• The technical challenges associated with effective systems of ICT-for-development are not just related to hardware and connectivity. They have to do with the development of human skills in the areas of information needs assessment, information capture, information processing and packaging, monitoring and evaluation, and adaptive learning.

• Use of ICTs for development is not simply a technical matter; a host of institutional and governance challenges must also be addressed to get it to work effectively. Institutional challenges include developing and sustaining farmer institutions capable of and motivated to work in the collective interest; a transition in the role of ender users from receivers of advice to active seekers of information; and multi-institutional collaboration at district level to achieve synergies and economies of scale. Governance challenges may be identified in the equitable articulation of information needs; the management of resources owned or managed collectively (e.g., services, ICT infrastructure); and clear mechanisms (decision processes, terms of reference, incentives) to govern interactions among stakeholders.

• Developing user friendly and cost-effective ways of linking rural communities to information sources is an ongoing challenge, requiring additional commitments to action-based learning and experimentation.

Fostering multi-institutional partnerships at district level

Each of the above district-level approaches, and indeed many of the methodological innovations in this entire volume, requires some form of collaboration among organizations with complementary mandates, skills, and resources to be effectively implemented. This raises significant challenges, given the tendency for development and conservation initiatives to be conceived and often implemented by specific government agencies or non-governmental organizations. These organizations tend to specialize in production or conservation, research or development, livelihoods or governance, with minimal collaboration among institutions with complementary mandates. At the district level, rural development and natural resource management initiatives have not lived up to their potential as a result of lost opportunities for joint planning and resource sharing. Poor structural and functional linkages among different organizations and poorly coordinated planning have led to inefficiencies and opportunities lost in fostering synergies in resources and mandates. These constraints have clearly hindered innovation, undermined impact, and reduced opportunities for fostering more integrated, “win–win” solutions.

There is a need for a holistic approach that facilitates decision making at landscape and district levels as a substitute for isolated efforts. This approach to NRM necessitates a functional and well organized partnership. To achieve this goal, the spirit of collective action endemic in many societies in eastern Africa needs to be drawn upon in development and conservation activities. At the district level, partnerships among research, development, and conservation agencies can play a crucial role in ensuring more inclusive decision making at all levels and in exploiting synergies that enable multiple goals to be met simultaneously (e.g., livelihood improvements and conservation).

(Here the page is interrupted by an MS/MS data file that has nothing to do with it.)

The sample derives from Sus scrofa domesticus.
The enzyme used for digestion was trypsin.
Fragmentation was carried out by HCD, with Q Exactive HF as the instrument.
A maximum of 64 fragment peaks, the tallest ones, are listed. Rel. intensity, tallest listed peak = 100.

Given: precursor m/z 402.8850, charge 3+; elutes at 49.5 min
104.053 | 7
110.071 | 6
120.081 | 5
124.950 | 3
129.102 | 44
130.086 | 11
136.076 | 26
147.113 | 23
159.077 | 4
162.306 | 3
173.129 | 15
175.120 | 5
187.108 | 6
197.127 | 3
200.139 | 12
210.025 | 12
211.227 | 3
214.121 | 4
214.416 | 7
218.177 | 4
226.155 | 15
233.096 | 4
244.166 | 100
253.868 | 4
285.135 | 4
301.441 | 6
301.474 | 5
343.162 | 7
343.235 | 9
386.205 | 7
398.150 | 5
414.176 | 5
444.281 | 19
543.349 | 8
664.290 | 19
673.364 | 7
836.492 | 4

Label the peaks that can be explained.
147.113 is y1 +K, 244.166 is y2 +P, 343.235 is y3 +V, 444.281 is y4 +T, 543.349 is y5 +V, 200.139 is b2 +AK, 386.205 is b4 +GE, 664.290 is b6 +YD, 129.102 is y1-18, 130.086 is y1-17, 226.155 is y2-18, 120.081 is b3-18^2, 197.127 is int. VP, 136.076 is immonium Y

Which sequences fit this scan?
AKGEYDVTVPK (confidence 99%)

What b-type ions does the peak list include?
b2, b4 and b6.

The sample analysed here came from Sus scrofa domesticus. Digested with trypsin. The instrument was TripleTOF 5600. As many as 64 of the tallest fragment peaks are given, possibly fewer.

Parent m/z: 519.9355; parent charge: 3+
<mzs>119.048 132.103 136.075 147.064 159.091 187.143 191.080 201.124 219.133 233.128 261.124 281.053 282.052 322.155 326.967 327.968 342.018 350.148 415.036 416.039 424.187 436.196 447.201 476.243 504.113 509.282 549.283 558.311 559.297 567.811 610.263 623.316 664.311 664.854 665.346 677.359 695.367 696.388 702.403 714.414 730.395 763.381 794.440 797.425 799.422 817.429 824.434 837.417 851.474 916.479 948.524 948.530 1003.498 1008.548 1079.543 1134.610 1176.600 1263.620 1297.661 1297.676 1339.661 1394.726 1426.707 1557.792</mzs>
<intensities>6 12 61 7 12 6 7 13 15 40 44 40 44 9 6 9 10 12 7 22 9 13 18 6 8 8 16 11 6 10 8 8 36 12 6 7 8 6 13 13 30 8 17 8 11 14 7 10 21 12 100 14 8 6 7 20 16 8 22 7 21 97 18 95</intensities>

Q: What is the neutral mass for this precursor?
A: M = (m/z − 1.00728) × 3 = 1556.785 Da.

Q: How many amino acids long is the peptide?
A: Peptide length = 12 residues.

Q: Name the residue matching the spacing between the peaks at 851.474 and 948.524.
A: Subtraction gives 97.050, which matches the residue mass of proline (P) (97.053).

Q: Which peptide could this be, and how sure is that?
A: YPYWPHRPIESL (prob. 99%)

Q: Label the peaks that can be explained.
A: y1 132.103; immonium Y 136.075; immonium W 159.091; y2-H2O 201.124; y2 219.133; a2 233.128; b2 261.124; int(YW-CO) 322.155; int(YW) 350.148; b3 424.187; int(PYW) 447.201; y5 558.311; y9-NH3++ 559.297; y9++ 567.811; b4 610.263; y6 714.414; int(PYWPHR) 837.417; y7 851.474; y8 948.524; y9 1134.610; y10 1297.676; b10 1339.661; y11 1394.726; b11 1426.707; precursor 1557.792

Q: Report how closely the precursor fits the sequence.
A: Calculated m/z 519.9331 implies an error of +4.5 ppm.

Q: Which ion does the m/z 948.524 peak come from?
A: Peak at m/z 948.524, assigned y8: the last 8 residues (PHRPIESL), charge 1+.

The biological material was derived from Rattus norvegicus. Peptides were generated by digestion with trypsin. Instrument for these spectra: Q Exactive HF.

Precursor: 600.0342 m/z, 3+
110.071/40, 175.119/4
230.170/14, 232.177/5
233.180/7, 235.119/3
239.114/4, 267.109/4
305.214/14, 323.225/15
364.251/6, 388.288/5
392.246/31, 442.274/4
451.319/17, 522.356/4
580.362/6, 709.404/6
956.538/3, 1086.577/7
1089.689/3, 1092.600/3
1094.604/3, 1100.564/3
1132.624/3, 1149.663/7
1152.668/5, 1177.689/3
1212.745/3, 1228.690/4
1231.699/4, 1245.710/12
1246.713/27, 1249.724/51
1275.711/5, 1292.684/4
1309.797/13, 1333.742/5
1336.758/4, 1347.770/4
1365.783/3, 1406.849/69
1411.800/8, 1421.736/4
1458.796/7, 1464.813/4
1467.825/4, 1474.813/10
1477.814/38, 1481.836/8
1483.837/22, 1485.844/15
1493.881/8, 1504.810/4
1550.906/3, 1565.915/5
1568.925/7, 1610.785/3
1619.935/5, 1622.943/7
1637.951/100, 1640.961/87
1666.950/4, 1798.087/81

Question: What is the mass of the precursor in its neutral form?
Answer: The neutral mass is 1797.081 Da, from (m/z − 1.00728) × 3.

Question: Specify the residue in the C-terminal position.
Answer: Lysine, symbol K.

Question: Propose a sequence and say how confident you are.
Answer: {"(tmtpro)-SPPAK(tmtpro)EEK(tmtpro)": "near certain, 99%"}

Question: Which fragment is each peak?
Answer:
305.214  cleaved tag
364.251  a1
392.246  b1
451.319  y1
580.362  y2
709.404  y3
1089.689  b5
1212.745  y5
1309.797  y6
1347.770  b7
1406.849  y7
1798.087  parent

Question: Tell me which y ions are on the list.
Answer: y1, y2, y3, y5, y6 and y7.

Approach development

AHI has experimented with two approaches to district-level institutional partnerships: multi-stakeholder platforms and informal partnerships. The latter largely emerged as a natural step in the implementation of other NRM innovations, whereas the former was intentionally designed as a district-level institutional innovation to be tested and improved upon through action research. We present both, owing to the lessons that may be learned through drawing comparisons between them.

Approach 1—Multi-stakeholder platforms

The approach is based on the development of an alliance of institutions with a shared vision and coordinated actions, in this case a vision for integrated natural resource management. That vision should encompass multiple objectives (e.g., development and conservation), as well as a set of core values that help to sustain the partnership and enhance its relevance (for example, local ownership, flexibility, shared credit, and a spirit of voluntarism). As the platform derives its legitimacy from a demand-driven approach to development, its members must be diverse so as to enhance the ability to respond effectively to articulated needs. Ideally, partners should include local government, NGOs, CBOs, and farmer groups, research and conservation institutions, and individual community members (Box 5.13). Given the relationship between good governance and good environmental practices, involvement of government agencies responsible for by-law formulation and enforcement may also be useful. The private sector may also be called in to explore opportunities to link local livelihood needs to market opportunities. Such a platform provides a mechanism for negotiation and decision-making in the articulation of strategic development plans and in the sharing of responsibility for their implementation.